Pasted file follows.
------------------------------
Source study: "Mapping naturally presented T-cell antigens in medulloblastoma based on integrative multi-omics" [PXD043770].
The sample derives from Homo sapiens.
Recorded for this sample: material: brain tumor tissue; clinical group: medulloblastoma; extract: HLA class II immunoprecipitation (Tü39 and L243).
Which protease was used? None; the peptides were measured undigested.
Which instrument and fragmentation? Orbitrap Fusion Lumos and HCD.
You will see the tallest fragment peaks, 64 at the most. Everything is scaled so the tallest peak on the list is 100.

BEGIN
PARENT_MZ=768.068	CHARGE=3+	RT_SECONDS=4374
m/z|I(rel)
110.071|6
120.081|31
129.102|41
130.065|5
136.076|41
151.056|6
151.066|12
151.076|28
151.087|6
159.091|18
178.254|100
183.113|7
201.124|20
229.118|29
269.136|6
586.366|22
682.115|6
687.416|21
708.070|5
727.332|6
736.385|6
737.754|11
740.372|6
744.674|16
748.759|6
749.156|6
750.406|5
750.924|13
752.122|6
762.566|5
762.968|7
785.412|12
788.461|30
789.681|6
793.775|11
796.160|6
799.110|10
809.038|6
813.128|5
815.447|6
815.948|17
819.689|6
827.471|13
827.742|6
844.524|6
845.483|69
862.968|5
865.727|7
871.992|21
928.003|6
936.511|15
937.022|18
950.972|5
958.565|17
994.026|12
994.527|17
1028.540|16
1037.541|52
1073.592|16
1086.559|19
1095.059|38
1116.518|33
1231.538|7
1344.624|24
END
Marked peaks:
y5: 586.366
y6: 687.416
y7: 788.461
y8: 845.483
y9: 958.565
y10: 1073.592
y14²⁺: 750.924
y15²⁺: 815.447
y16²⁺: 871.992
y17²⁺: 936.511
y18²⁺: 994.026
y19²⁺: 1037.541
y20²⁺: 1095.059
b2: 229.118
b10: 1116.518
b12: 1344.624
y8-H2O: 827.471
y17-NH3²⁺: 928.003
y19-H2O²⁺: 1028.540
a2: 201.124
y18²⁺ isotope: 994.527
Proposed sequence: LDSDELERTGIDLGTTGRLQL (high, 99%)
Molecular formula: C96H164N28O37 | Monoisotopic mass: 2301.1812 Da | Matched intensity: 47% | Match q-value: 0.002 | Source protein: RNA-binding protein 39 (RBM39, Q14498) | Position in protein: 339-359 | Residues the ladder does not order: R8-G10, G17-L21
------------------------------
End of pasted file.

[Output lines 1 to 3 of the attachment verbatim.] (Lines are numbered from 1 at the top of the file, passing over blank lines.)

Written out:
Source study: "Mapping naturally presented T-cell antigens in medulloblastoma based on integrative multi-omics" [PXD043770].
The sample derives from Homo sapiens.
Recorded for this sample: material: brain tumor tissue; clinical group: medulloblastoma; extract: HLA class II immunoprecipitation (Tü39 and L243).